ASLM Continues the Fight Against AMR with Fleming Fund and AMRSNET

EQuAFRICA workshop in Johannesburg, South Africa from 10-11 February, 2020

EQuAFRICA workshop in Johannesburg, South Africa from 10-11 February, 2020

While the fight against COVID-19 remains a top priority, the African Society for Laboratory Medicine (ASLM) continues to move the agenda around strengthening antimicrobial resistance (AMR) surveillance through its three Fleming Fund regional grants. ASLM and its partners work closely with national AMR coordinating committees (AMRCC) and governments, through the Africa Centres for Disease Control and Preventions (Africa CDC) mandate to implement the Antimicrobial Resistance and Surveillance Network (AMRSNET) and in alignment with the World Health Organization (WHO) Global Action Plan.

Under the Mapping Antimicrobial Resistance and Antimicrobial Use Partnership (MAAP) project, the ASLM-led consortium and its partners, Africa CDC, IQVIA, Center for Disease Dynamics Economics and Policy (CDDEP), West African Health Organization (WAHO), East Central and Southern Africa Health Community (ECSA-HC), and Innovative Support to Emergencies, Diseases and Disasters (InSTEDD) has engaged 14 countries, obtained 13 approvals, and collected information on the capacity of 332 laboratories conducting clinical bacteriology testing. MAAP has initiated digital AMR and AMU data collection for the years 2018, 2017 and 2016, notably building in-country capacity to use WHONET. With local travel progressively resuming, 10 of the 14 target countries are ready for the safe resumption of field activities. MAAP is already making plans to ensure that data are analyzed with national and regional stakeholders and provide actionable information in support of controlling AMR and developing policies at institutional, national and regional level.

Under the EQA Grant for Africa (EQuAFRICA) project, ASLM and its partners, Africa CDC, National Institute for Communicable Diseases (NICD) South Africa, Public Health England (PHE) and the Technical University of Denmark (DTU), are working towards the establishment of regional capacity and coordination to provide bacteriology external quality assessment (EQA) proficiency testing (PT) panels in 14 Fleming Fund priority countries. The strategic approach of EQuAFRICA is based on the recommendations of country and AMR stakeholders, which were shared during a regional workshop held in Johannesburg, South Africa from 9 – 11 February 2020. The strategy follows the guidance of the EQuAFRICA advisory committee members: WHO Regional Office for Africa (WHO-AFRO), the Food and Agriculture Organization (FAO), and the World Organization for Animal Health (OIE). In addition to strengthening three African centers of excellence that will complement the work of NICD in providing PT panels for AMR, EQuAFRICA ambitiously aims to reinforce knowledge, skills, practice and regulation around quality management systems in general and EQA in particular. A strategic collaboration with BD Global Health has been established to facilitate the implementation of quality standards for bacteriology testing and achievement of ISO accreditation in reference AMR laboratories under One Health.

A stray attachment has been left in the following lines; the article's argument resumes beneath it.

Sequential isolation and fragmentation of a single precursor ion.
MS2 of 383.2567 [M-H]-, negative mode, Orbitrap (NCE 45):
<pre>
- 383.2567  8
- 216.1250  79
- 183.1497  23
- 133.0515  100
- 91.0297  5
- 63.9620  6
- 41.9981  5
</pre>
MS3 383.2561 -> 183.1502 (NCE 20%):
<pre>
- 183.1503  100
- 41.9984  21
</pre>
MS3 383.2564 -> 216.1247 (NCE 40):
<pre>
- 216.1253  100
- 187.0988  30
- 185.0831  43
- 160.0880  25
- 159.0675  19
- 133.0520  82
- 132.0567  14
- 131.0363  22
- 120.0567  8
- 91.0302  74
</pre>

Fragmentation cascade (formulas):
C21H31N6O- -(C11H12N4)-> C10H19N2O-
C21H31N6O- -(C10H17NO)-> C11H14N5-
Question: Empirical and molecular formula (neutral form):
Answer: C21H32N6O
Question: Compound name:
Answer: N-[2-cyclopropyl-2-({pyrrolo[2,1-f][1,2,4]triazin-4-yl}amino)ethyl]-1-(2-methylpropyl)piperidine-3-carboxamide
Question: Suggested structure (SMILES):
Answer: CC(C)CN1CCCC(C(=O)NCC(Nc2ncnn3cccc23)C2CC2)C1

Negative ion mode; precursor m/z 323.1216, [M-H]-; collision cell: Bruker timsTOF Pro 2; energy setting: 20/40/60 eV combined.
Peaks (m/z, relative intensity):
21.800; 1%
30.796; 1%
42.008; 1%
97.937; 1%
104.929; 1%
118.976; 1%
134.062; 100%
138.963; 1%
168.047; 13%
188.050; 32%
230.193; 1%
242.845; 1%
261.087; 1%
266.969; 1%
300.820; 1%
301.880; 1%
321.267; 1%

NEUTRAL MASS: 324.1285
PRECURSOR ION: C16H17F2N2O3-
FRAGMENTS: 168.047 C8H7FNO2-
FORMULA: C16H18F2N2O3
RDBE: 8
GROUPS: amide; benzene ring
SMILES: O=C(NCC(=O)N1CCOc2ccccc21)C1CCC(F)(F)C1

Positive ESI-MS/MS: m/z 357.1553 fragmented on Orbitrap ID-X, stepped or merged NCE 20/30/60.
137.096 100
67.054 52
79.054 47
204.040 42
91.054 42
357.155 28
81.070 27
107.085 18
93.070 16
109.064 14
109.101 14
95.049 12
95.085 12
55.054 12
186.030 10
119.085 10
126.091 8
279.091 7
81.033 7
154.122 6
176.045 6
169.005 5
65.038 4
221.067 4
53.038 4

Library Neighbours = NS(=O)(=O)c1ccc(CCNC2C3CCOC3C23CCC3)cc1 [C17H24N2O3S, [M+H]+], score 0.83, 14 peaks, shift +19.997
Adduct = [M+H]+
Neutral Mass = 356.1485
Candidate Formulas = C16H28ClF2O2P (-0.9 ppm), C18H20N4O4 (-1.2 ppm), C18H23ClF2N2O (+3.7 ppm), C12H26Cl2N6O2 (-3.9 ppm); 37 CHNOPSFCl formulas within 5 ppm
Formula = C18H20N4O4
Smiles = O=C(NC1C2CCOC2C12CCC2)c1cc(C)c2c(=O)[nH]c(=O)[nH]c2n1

Under the Qualifying the Workforce for AMR Surveillance in Africa and Asia (QWArS) project, ASLM partners with Africa CDC, the America Society for Microbiology (ASM), the Institut Pasteur International Network (IPIN), Institut de Recherche en Santé, de Surveillance Epidémiologique et de Formation (IRESSEF), Foundation Mérieux (FM), and the National Food Institute, Technical University of Denmark (DTU) to train and qualify a pool of 120 laboratory and epidemiology professionals, who will support key functions of national AMR surveillance under the One Health approach. QWArS is currently engaging 14 countries in Africa with guidance from Africa CDC and three countries in Asia with guidance from FM and IPIN. QWArS seeks to implement standardized AMR training packages embracing context-specific needs, leading to formal qualifications that can be later transitioned to countries for further dissemination at the sub-national level. QWArS is a critical component of the ASLM Academy and aligns with ASLM’s strategic objectives for laboratory workforce development.





Authors: Kwame Asante, Beatrice van der Puije, Edwin Shumba and Pascale Ondoa

Editor: Mrs Bethanie Rammer

About ASLM

Established in 2011, the African Society for Laboratory Medicine (ASLM) is a pan-African professional body focused on improving healthcare by strengthening all aspects of laboratories including workforce strengthening, quality improvement and accreditation, harmonization of regulations, strengthening of networks, and strengthening advocacy and communications. Laboratory testing is pivotal for disease diagnosis, epidemiological surveillance, outbreak investigation, and initiation and monitoring of treatment, as well as research and development. ASLM addresses these challenges by working collaboratively with governments; national, regional and international organizations; implementing partners, the private sector and other agencies to achieve its Strategic Vision goals. ASLM is endorsed by the African Union with support from the World Health Organization, Africa CDC, the US CDC, the US President’s Emergency Plan for AIDS Relief, the World Bank, the Clinton Foundation, UNAIDS, and others.